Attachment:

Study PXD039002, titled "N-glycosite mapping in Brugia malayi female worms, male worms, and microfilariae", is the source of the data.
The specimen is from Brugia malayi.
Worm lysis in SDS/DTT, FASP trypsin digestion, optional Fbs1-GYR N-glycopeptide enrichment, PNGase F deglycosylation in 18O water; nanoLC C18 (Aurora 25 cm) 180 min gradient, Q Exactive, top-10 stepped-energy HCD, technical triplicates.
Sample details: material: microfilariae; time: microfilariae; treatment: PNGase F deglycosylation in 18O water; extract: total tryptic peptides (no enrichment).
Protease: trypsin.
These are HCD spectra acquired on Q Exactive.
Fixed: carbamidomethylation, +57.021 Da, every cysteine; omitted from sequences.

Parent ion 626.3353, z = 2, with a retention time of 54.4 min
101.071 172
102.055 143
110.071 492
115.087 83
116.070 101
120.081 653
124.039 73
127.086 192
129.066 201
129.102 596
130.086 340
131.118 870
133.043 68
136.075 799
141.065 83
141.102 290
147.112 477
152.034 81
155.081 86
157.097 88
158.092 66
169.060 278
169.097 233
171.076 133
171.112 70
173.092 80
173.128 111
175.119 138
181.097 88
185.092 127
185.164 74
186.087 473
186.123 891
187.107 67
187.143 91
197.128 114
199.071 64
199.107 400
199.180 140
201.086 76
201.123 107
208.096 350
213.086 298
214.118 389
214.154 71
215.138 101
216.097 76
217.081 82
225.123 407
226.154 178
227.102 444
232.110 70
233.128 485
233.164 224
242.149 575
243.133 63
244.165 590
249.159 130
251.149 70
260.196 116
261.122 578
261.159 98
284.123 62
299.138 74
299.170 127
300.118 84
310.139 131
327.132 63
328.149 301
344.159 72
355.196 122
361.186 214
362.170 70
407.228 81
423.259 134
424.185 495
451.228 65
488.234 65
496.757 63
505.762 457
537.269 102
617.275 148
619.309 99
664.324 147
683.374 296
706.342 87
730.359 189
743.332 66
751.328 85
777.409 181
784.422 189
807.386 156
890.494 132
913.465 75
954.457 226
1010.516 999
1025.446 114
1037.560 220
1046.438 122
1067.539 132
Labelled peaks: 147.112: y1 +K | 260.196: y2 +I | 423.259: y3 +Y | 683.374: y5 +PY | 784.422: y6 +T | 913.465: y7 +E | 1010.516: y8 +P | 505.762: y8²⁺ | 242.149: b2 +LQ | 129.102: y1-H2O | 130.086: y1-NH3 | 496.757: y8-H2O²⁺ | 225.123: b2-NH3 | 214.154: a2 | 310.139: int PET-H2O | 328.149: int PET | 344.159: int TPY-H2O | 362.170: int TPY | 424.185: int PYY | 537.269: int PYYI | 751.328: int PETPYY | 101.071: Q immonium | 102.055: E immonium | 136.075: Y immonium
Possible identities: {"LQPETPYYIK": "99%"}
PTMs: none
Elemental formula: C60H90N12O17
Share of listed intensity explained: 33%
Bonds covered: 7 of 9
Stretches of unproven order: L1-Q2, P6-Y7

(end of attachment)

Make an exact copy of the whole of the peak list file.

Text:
Study PXD039002, titled "N-glycosite mapping in Brugia malayi female worms, male worms, and microfilariae", is the source of the data.
The specimen is from Brugia malayi.
Worm lysis in SDS/DTT, FASP trypsin digestion, optional Fbs1-GYR N-glycopeptide enrichment, PNGase F deglycosylation in 18O water; nanoLC C18 (Aurora 25 cm) 180 min gradient, Q Exactive, top-10 stepped-energy HCD, technical triplicates.
Sample details: material: microfilariae; time: microfilariae; treatment: PNGase F deglycosylation in 18O water; extract: total tryptic peptides (no enrichment).
Protease: trypsin.
These are HCD spectra acquired on Q Exactive.
Fixed: carbamidomethylation, +57.021 Da, every cysteine; omitted from sequences.

Parent ion 626.3353, z = 2, with a retention time of 54.4 min
101.071 172
102.055 143
110.071 492
115.087 83
116.070 101
120.081 653
124.039 73
127.086 192
129.066 201
129.102 596
130.086 340
131.118 870
133.043 68
136.075 799
141.065 83
141.102 290
147.112 477
152.034 81
155.081 86
157.097 88
158.092 66
169.060 278
169.097 233
171.076 133
171.112 70
173.092 80
173.128 111
175.119 138
181.097 88
185.092 127
185.164 74
186.087 473
186.123 891
187.107 67
187.143 91
197.128 114
199.071 64
199.107 400
199.180 140
201.086 76
201.123 107
208.096 350
213.086 298
214.118 389
214.154 71
215.138 101
216.097 76
217.081 82
225.123 407
226.154 178
227.102 444
232.110 70
233.128 485
233.164 224
242.149 575
243.133 63
244.165 590
249.159 130
251.149 70
260.196 116
261.122 578
261.159 98
284.123 62
299.138 74
299.170 127
300.118 84
310.139 131
327.132 63
328.149 301
344.159 72
355.196 122
361.186 214
362.170 70
407.228 81
423.259 134
424.185 495
451.228 65
488.234 65
496.757 63
505.762 457
537.269 102
617.275 148
619.309 99
664.324 147
683.374 296
706.342 87
730.359 189
743.332 66
751.328 85
777.409 181
784.422 189
807.386 156
890.494 132
913.465 75
954.457 226
1010.516 999
1025.446 114
1037.560 220
1046.438 122
1067.539 132
Labelled peaks: 147.112: y1 +K | 260.196: y2 +I | 423.259: y3 +Y | 683.374: y5 +PY | 784.422: y6 +T | 913.465: y7 +E | 1010.516: y8 +P | 505.762: y8²⁺ | 242.149: b2 +LQ | 129.102: y1-H2O | 130.086: y1-NH3 | 496.757: y8-H2O²⁺ | 225.123: b2-NH3 | 214.154: a2 | 310.139: int PET-H2O | 328.149: int PET | 344.159: int TPY-H2O | 362.170: int TPY | 424.185: int PYY | 537.269: int PYYI | 751.328: int PETPYY | 101.071: Q immonium | 102.055: E immonium | 136.075: Y immonium
Possible identities: {"LQPETPYYIK": "99%"}
PTMs: none
Elemental formula: C60H90N12O17
Share of listed intensity explained: 33%
Bonds covered: 7 of 9
Stretches of unproven order: L1-Q2, P6-Y7